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one-half but one-quarter. If the distance be three yards the quantity of heat is one-ninth, and so forth.

199. Interchange of heat among all bodies.-Owing to the radiation which is continually taking place in all directions round a body, there is a continual interchange of heat. If the bodies are all at the same temperature, each one sends to the surrounding ones a quantity equal to that which it receives, and their temperatures remain stationary. But if their temperatures are unequal, as the hot bodies emit more heat than they receive, they therefore sink in temperature; while, as the bodies of lower temperatures receive more heat than they emit, their temperature rises ; thus the temperatures are all ultimately equal. The radiation does not stop ; it goes on, but without loss or gain from each body, and this condition is accordingly known as the mobile equilibrium of temperature.

From what has been said it will be understood, that bodies, placed in our rooms, all tend to assume a uniform temperature ; generally speaking this is not the case, for many causes concur in cooling one set, and in heating the others. Thus bodies, placed near a wall, cooled by the exterior atmosphere, find a cause for cooling. Those, on the contrary, which are at the top, tend to acquire a higher temperature; for, as the air is always tending to rise as being less dense, the layers nearest the ceiling are always hotter than the lower ones.

From this continual interchange of heat, there is necessarily a limit to the cooling of bodies, for they always tend to resume, on the one hand, what they lose on the other. To have an indefinite cooling, a body should be suspended in space, not receiving heat from any body. As it then loses heat without acquiring any, there is no telling to what extent its temperature would sink.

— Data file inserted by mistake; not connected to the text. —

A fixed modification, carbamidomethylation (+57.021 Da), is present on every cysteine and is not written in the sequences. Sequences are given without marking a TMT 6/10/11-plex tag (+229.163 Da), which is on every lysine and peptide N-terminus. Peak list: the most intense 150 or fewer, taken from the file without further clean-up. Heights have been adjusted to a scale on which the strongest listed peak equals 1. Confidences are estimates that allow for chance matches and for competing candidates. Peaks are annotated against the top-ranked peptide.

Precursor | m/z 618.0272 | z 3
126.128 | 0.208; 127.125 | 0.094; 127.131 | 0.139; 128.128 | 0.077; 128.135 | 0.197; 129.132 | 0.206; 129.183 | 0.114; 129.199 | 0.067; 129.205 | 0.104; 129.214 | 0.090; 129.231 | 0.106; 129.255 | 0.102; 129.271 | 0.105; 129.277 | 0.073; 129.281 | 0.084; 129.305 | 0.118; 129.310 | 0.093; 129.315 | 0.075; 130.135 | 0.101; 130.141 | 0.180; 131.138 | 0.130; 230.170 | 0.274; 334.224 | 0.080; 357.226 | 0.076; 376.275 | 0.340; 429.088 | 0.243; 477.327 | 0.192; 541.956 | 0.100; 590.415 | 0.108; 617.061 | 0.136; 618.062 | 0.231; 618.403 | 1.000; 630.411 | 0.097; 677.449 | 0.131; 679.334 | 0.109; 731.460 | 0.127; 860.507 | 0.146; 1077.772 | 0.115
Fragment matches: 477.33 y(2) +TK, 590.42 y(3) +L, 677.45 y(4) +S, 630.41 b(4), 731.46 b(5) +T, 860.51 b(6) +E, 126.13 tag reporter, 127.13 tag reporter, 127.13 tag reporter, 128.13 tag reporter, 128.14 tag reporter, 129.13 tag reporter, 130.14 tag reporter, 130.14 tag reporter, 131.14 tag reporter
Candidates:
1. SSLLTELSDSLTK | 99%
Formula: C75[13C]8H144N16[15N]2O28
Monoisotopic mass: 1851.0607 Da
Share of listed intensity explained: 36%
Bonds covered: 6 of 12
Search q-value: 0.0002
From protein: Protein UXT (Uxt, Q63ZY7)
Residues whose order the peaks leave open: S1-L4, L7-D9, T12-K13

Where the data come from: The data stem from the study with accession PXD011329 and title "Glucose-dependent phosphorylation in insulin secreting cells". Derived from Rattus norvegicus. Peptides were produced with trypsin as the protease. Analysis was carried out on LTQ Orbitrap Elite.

CHAPTER III.

REFLECTION OF HEAT. REFLECTING, ABSORBING, AND

EMISSIVE POWERS.

200. Law of the reflection of heat.-- When the heat rays emitted by a source of heat fall upon the surface of a body, they are divided generally into two parts; one, which passes into the mass of a body and raises the temperature; the other, which darts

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Reflection of Heat.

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off from the surface like an elastic ball striking against a hard body; this is expressed by saying that these rays are reflected. Thus let A be a source of heat, a cubical box filled with hot water (fig. 170), and near it a screen which does not allow heat to pass, but near the bottom of which is an aperture. If behind this screen a polished surface be placed on which the rays emitted by the cube impinge, and beyond this again a differential thermometer, the latter indicates an increase of temperature when one of its bulbs is so placed that it receives the rays reflected by the polished body. In this experiment, rays like AB which fall on the reflecting surface are called